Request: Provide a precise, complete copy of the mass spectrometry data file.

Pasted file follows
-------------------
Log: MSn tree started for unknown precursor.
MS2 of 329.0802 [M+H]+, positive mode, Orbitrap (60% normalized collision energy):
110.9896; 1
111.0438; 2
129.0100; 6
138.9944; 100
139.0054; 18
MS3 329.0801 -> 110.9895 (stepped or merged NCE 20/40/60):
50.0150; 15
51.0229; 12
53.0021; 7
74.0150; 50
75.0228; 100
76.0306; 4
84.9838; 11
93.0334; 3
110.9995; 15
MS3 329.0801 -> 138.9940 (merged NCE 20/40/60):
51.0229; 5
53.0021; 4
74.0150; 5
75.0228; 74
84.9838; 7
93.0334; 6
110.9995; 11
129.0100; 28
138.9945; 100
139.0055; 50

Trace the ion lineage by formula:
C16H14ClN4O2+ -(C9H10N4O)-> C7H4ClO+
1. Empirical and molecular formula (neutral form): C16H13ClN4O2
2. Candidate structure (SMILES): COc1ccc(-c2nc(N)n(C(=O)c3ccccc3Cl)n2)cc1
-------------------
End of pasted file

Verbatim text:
Log: MSn tree started for unknown precursor.
MS2 of 329.0802 [M+H]+, positive mode, Orbitrap (60% normalized collision energy):
110.9896; 1
111.0438; 2
129.0100; 6
138.9944; 100
139.0054; 18
MS3 329.0801 -> 110.9895 (stepped or merged NCE 20/40/60):
50.0150; 15
51.0229; 12
53.0021; 7
74.0150; 50
75.0228; 100
76.0306; 4
84.9838; 11
93.0334; 3
110.9995; 15
MS3 329.0801 -> 138.9940 (merged NCE 20/40/60):
51.0229; 5
53.0021; 4
74.0150; 5
75.0228; 74
84.9838; 7
93.0334; 6
110.9995; 11
129.0100; 28
138.9945; 100
139.0055; 50

Trace the ion lineage by formula:
C16H14ClN4O2+ -(C9H10N4O)-> C7H4ClO+
1. Empirical and molecular formula (neutral form): C16H13ClN4O2
2. Candidate structure (SMILES): COc1ccc(-c2nc(N)n(C(=O)c3ccccc3Cl)n2)cc1